Set in our world just before and following global disaster, the narrative flits back and forth between two time periods - then and now. Told in the first person by Zoe, a thirtysomething woman, THEN - widowed and working in a cleaning job in a laboratory, to fund her further education. She has a recurring nightmare which leads her to see a shrink, to whom she ultimately finds herself attracted. NOW - she wanders a dystopian world of nightmarish scenes, where she is one of the few survivors of a worldwide pandemic a terrible virus which, in the few instances where it doesn't kill has the power to alter and mutate genetic structure, meaning that even if she comes across another survivor who looks ok, she can't assume their humanity is still intact.

She is on a journey of survival and takes us along for the ride - what happens is often brutal, very gory and completely terrifying. It takes quite a lot to scare me and this one most definitely had the hairs on the back of my neck standing to attention. I'd certainly recommend it to anyone who isn't too squeamish and even though it might appeal to many readers of the hunger games it is MUch more adult in theme and I'd urge you to judge it for its own merits.

View all my reviews

Saturday, 6 April 2013

A Stitch in time by Amanda James

A Stitch in TimeA Stitch in Time by Amanda James
My rating: 5 of 5 stars

I wasn't completely sure about the idea of this book initially, kind of sci-fi/fantasy romance but as soon as I began it, it really reminded me of recent series' of Dr Who. In fact so much that throughout it, in my mind, John spoke with David Tennant's voice (my favorite Doctor Who actor) and it swept me along in a lovely swirl of excitement and continued to entertain and enthrall me as much as this tv show does.

It's a fast paced easy reading contemporary romance which follows the adventures of Sarah, a middle aged divorcee teacher, struggling to get job satisfaction from her work as a history teacher, licking her wounds following a very painful breakup of her marriage when suddenly her life becomes complicated and exciting in ways she'd never dreamed of. Into her life appears the enigmatic and undeniably attractive John Needler, who reveals that he's involved in time travel and Sarah has been chosen to go back in time to put right some wrongs to ensure history doesn't re-write itself to the suffering of many folk.

Her knowledge of history proves invaluable as she is whisked back to the blitz, then the early 1900s and even further back as an American settler. But her vulnerability, having been badly hurt and unable to trust anyone seems set to ruin any chance of happiness she might seem to be going to find with John whom she finds she is passionately attracted to yet unable to really trust.

What unfolds is an exciting and interesting story with lots of historical detail, and a lovely will they/ won't they/ get together/ stay together romance with enough twists to keep you guessing, a delightful hero you want to grab hold of and snog, and enough throw away laugh out loud one liners to keep you thoroughly entertained wherever you're reading it. The perfect holiday read and of the consistently high quality writing I have come to expect from Choc-lit. If you're looking for a fun and enjoyable reading experience with lots of romance thrown in you won't go far wrong with this book (or others from the same publisher)

You can buy a copy now here at Amazon and at the time of writing  a copy for your kindle is a bargain at under £2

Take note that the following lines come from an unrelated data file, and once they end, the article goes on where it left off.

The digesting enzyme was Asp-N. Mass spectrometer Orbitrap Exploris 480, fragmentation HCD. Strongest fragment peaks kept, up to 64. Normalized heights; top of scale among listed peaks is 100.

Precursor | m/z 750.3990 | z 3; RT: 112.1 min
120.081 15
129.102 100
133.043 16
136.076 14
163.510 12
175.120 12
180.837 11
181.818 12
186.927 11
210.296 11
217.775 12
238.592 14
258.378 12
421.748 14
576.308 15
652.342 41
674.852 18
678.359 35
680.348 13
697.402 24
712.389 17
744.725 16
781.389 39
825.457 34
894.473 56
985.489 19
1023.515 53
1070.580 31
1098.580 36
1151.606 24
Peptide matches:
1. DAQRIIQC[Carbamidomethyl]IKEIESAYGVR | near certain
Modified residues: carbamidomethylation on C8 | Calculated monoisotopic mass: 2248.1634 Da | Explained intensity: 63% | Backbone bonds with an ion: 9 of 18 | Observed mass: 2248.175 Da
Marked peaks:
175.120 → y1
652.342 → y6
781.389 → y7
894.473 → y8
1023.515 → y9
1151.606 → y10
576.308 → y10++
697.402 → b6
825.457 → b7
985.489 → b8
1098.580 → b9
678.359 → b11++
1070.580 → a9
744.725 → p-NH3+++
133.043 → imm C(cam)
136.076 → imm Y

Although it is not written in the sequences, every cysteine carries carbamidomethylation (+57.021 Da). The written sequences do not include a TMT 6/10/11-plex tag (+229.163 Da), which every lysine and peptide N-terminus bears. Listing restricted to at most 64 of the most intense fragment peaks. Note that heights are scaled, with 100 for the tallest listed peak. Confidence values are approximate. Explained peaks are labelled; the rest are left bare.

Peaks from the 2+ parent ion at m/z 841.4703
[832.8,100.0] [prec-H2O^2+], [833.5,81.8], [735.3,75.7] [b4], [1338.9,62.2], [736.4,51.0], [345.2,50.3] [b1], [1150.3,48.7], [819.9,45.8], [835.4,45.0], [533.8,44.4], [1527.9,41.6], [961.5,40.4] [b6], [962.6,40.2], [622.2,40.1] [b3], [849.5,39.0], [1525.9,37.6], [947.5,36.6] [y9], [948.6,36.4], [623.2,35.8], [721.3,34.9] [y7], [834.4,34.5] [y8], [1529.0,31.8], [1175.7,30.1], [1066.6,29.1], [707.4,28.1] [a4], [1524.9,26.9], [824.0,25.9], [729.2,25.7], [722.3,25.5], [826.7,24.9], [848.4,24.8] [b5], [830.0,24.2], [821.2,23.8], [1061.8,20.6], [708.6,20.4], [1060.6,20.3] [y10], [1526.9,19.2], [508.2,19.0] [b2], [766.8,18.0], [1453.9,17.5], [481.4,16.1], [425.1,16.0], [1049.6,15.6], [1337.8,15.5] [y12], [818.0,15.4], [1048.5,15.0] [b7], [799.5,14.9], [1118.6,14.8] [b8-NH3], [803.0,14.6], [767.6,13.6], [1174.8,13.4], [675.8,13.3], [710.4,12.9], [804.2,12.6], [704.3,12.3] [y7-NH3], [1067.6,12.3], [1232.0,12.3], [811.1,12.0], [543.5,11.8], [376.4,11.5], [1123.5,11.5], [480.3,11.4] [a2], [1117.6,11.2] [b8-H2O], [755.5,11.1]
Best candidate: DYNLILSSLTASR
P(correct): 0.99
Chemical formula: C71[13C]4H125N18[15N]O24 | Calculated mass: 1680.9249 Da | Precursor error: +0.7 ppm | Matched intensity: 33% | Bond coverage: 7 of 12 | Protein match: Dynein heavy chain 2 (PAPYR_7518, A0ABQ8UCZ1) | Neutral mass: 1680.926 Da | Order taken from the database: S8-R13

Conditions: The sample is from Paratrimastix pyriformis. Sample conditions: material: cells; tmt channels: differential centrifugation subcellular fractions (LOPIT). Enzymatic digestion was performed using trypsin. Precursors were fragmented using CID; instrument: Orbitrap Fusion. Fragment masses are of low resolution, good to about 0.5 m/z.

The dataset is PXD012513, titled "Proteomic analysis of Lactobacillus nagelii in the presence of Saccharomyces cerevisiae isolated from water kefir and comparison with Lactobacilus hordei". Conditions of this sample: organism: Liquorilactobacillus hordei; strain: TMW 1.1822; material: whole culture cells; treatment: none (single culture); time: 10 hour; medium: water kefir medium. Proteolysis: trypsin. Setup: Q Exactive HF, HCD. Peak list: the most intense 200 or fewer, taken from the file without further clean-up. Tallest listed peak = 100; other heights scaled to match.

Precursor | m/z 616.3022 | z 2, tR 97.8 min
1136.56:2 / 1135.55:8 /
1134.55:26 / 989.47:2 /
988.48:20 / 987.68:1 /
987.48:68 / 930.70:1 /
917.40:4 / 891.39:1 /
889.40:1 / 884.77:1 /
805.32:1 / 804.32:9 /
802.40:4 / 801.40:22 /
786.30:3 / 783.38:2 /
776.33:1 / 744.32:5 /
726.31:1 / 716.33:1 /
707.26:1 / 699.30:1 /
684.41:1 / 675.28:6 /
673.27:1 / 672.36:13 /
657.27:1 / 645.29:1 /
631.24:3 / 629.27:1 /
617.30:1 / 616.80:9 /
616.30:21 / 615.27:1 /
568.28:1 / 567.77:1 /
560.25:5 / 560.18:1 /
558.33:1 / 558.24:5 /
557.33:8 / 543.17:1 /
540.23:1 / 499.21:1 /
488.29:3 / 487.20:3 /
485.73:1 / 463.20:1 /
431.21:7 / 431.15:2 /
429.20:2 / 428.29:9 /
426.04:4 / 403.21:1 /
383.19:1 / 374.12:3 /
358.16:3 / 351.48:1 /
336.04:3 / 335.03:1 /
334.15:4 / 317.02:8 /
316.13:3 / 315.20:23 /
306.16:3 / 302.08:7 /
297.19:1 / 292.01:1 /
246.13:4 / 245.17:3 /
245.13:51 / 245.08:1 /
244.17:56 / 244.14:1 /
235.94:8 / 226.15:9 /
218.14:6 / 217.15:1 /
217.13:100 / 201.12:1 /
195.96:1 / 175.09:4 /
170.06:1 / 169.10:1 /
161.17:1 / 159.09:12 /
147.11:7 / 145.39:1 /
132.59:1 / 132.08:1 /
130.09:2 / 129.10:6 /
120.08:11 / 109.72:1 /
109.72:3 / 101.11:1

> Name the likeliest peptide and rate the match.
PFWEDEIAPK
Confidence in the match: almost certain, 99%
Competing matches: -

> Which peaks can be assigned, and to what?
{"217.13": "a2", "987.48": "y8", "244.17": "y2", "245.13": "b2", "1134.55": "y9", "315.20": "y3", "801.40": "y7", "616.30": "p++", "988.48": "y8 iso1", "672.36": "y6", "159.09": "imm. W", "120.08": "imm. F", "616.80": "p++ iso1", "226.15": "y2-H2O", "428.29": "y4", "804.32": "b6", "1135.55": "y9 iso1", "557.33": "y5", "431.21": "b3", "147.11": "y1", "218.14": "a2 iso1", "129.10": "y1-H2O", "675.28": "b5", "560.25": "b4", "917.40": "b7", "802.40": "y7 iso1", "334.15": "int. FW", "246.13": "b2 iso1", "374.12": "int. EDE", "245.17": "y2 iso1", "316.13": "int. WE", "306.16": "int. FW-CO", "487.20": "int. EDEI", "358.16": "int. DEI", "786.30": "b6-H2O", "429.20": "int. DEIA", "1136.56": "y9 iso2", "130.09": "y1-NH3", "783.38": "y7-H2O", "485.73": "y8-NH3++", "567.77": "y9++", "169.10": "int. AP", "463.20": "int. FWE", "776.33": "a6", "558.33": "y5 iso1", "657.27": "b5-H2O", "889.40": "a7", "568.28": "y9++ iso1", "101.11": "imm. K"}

Wednesday, 27 March 2013

Accidents Happen by Louise Millar

Accidents Happen: A NovelAccidents Happen: A Novel by Louise Millar
My rating: 4 of 5 stars

Having absolutely adored this authors debut novel The Playdate I eagerly anticipated her next book and when I spotted it available for review on Netgalley I instantly applied to read an advance copy - I knew her first book was going to be a hard act to follow ... I'm relieved to say this didn't disappoint.

Accidents happen is another startlingly complex look inside a deeply traumatised mind and a mixture of flawed and complex characters. I found it quite hard to follow at the beginning but this is the authors deliberate attempt to build a sense of suspense and an atmosphere of strangeness and all does become clear if you stick with it.

It's clear from the very beginning that Kates behavior is a little bit peculiar, she is strange and emotionally disturbed, she believes that life is out to get her and that bad things which occur must be more than mere coincidence and she obsesses about facts and figures pertaining to the probability of accidents. Unable to accept that accidents ARE merely coincidences, as her background is revealed we begin to understand her habits better as we realise she has had some truly awful things happen, which would make any of us begin to freak out.

Since she was widowed in one of these dreadful past events, she has made her son Jack her main priority, but in her bid to insulate him against life's knocks she has become an overprotective Mum who can be an embarrassment to a ten year old boy. Her in laws try and act as a buffer but their bewilderment at her increasingly bizarre behaviour begins to cause greater rifts in this fractured family.

It's a relief to all concerned when Kate finally meets someone who seems able to help her overcome her fears and obsessions and gradually she begins to feel a future without fear may be a dim possibility, but of course this is a thriller and things that seem too good to be true usually are and what begins as an exercise in helping her to overcome her compulsions evolves into something much more warped and sinister.

This is quite a difficult book to review without giving too much away, its a fairly complex plot with lots of twists, it changes pace quite a bit and the middle part although never dull begins to lull you into a sense of false security making you believe this is just going to be a nice romance with a happy ending in sight - don't be fooled, it builds excellently towards a very tense and twisted climax you won't want to miss.

Blog tour The Museum of Lost Love by Gary Barker a #Randomthings #BlogTour

Blog tour The Museum of Lost Love by Gary Barker a #Randomthings #BlogTour Hello blog readers and book lovers. Today I am joining in t...